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This is Charlie Chaplin’s first movie and apparently, he hated it

Ian Harvey

Charlie Chaplin is one of the most recognizable movie stars from the silent era; he directed over 70 movies and starred in over 80. But what was his first movie?

In 1914, Chaplin starred in the movie “Making a Living” as a lovable tramp (Chaplin played a tramp in almost all of his movies). The movie was written and directed by Henry Lehrman.

Chaplin’s character was named Edgar English, this was rare for a Chaplin film, in which almost every other character he played was nameless or just named Charlie.

“Making a Living”
“Making a Living”

In this movie Chaplin sported a top hat and a large moustache; it wasn’t until his next movie that his iconic look was introduced.  Chaplin went on record, stating that the best of his performance had been left out of the final cut of the film. Lehrman stated in a later interview that he had mishandled the film on purpose to spite Chaplin.

This is also one of the only films that had both Chaplin and the Keystone Kops in it. Chaplin actually got his start at Keystone when Mack Sennett hired him to do silent movies, before this Charlie was working in a vaudeville act. In 1913, Chaplin arrived in Los Angeles which was home to the Keystone Studio. Sennett did not use Chaplin right away, however, stating that the 24-year-old looked too young, so Chaplin spent the better part of the year learning about filmmaking.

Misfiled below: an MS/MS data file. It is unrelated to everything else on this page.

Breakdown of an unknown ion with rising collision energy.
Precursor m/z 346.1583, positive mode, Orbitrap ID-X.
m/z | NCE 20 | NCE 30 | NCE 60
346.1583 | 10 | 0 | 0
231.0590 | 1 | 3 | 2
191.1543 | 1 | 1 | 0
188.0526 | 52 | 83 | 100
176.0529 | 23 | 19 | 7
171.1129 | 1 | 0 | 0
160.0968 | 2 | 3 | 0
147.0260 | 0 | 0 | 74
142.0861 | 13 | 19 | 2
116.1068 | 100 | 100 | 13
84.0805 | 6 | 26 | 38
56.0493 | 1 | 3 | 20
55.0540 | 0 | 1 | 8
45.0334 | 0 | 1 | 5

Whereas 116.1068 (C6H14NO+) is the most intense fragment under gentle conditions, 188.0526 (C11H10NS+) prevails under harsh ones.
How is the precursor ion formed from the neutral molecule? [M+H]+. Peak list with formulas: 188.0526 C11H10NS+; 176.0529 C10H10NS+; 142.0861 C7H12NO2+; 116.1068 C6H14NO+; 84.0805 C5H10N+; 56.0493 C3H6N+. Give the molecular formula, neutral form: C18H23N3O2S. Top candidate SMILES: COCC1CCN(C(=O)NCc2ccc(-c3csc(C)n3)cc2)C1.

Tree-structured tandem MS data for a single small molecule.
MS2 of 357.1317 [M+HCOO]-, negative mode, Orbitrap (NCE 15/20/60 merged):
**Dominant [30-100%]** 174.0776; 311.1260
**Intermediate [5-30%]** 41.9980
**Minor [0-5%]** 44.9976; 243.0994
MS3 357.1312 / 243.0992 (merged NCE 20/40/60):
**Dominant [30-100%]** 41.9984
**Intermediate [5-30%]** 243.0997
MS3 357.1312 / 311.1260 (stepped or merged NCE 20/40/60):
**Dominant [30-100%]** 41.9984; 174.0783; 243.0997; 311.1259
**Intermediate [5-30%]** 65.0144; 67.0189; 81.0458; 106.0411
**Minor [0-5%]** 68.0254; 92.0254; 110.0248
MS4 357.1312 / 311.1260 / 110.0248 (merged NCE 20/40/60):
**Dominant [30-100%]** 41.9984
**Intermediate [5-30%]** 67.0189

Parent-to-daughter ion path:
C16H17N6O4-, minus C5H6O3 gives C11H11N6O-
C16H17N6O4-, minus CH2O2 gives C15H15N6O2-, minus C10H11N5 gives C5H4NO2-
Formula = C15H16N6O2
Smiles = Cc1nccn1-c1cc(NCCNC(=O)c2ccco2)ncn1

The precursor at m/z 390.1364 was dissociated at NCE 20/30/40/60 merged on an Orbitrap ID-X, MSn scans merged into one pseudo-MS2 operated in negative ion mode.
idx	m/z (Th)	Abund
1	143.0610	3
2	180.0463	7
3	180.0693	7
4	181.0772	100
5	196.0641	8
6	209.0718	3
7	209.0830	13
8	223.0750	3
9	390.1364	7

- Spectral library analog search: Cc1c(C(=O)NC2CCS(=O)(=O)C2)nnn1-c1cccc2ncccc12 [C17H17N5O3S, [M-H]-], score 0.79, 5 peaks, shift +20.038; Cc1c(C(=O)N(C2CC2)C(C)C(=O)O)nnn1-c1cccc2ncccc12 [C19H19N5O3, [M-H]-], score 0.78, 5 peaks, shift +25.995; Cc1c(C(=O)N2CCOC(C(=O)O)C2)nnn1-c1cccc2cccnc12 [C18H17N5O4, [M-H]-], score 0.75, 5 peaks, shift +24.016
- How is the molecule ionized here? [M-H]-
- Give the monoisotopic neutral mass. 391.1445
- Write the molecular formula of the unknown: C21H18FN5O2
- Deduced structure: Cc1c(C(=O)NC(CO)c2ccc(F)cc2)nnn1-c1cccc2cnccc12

The first movie that Chaplin ever directed was named “Caught in the Rain” and it debuted on May 4, 1914. It was met with acclaim.

After this Chaplin directed almost every short he starred in, he said that this was the most exciting time in his career. Even though he was still working for Keystone, his films were a much slower version of comedy which drew in a large fan base for Chaplin.

 Virginia Kёrtli , Alice Davenport and Charlie Chaplin Photo Credit
Virginia Kёrtli , Alice Davenport and Charlie Chaplin Photo Credit

In his first feature-length film named “Tillie’s Punctured Romance”, Chaplin played a supporting role, while the lead was a female by the name of Marie Dressler.

This film was a huge success and brought in even more fame for Chaplin. When the end of the year grew closer, Chaplin went to Sennett to negotiate his new contract.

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Chaplin asked Sennet to pay him $1,000 a week. Sennett laughed, thinking paying anyone an amount that big was absurd. Keystone was eventually folded into the Triangle Film Corporation as an autonomous production unit. It was in 1917 when Sennett gave up the Keystone trademark and started his own company.

Ian Harvey

Ian Harvey is one of the authors writing for The Vintage News